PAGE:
Chains, Ports and Gags: Trevor Brazile’s Bit Theory
Trevor Brazile answers fan's question on how chains, ports and gags each fit into a head horse program.

Question: What is Trevor Brazile’s take on bits and what are his general go-to’s that he’ll use for common problems?
— Brandon Reinhart, Granger, Texas

Trevor Brazile. | Olies Images

Answer: As much as I like one bit over the other, the horse will tell you what they’re comfortable with.

When I get a horse in to ride, I’ll take out two bits—a chain and a port. I need to know what kind of bit each horse is most comfortable in in the box. A horse will tell you more in the box than he will anywhere in the run, and if a horse doesn’t score, then he’s no good to you anywhere else anyway. The box is where I address everything right off the bat.

LISTEN: The Score: Season 1, Episode 2 with Trevor Brazile

I don’t start with one bit over the other, but I’ll ride them both throughout the day. I want to see if a horse is more comfortable with or afraid of a port. The response is usually 50/50; half the horses like the tongue pressure of a chain bit—more relaxed with that constant pressure—and half are a little pushier and like the tongue relief of a port, where they feel the pressure on their bars.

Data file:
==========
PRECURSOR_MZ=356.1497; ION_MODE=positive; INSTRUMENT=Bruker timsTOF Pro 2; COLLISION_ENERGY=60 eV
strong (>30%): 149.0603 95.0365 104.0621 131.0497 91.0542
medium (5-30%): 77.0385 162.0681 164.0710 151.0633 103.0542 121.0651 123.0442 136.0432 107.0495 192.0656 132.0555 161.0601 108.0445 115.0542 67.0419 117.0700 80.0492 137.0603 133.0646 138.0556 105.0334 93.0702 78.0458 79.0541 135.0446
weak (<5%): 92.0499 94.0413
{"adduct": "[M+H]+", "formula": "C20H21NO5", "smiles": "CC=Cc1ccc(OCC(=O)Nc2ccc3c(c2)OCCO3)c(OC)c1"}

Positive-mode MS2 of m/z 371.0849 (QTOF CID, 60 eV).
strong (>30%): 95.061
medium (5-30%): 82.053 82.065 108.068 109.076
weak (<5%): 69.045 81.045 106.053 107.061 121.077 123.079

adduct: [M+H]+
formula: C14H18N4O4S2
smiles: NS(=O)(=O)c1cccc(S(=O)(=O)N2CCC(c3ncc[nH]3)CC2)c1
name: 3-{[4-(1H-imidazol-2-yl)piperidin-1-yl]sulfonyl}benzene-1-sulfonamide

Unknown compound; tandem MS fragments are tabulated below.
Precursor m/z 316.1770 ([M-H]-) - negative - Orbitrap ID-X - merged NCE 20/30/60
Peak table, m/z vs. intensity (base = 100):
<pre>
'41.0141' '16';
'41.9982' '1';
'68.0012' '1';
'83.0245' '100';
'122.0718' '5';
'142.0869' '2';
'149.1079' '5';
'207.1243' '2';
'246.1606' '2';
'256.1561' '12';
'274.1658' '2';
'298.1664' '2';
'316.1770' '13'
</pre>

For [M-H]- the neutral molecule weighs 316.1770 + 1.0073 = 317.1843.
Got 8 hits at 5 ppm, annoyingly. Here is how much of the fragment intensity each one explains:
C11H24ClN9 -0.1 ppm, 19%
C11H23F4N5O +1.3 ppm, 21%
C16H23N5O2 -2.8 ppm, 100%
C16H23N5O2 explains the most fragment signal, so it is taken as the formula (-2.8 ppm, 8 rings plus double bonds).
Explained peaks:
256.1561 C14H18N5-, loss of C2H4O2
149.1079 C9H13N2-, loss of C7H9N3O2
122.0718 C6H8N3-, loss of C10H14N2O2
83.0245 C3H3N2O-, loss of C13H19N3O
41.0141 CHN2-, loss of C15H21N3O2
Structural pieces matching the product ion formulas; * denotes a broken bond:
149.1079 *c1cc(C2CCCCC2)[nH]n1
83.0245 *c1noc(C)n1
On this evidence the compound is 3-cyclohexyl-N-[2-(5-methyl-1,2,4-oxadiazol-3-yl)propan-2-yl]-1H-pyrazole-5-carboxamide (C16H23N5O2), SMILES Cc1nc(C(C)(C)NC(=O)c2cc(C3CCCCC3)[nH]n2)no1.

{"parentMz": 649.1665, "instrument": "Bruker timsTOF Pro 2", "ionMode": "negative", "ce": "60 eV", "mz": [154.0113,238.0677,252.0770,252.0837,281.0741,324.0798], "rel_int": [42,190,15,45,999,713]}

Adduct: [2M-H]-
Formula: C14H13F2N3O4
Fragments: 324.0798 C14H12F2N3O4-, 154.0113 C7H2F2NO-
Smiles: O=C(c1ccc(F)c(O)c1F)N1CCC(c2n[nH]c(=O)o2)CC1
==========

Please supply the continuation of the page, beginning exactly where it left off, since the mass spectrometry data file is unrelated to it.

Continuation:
If I’ve tried to make the horse comfortable with the port or the straight chain, and the horse is wanting to be afraid of the bit or he wants to come back when the gates bang, it’s not my first choice, but somewhere in the progression I’ll go to a gag bit. If the horse was rushed into a curb or ridden wrong with a curb too early, a lot of them will relax with a gag.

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A gag is probably my last choice, but it’s worked on a lot of horses and even some great horses. There are a lot of different types of gags out there, but the main thing about a gag bit and the success you can have in the box is that there’s no curb pressure. A lot of horses will relax in the box or not react to the gates as much if they have confidence leaning into a gag.

When you’ve got your horse comfortable in a gag, you can add a leather curb to it, and it hits a little higher. They might react differently to a curb with a different placement than in their prior experiences, taking away some of the stress from the curb.

READ: Adding Intensity with Trevor Brazile

Trevor Brazile wants to answer your questions about roping & horsemanship. Email to be featured in a future issue of The Team Roping Journal.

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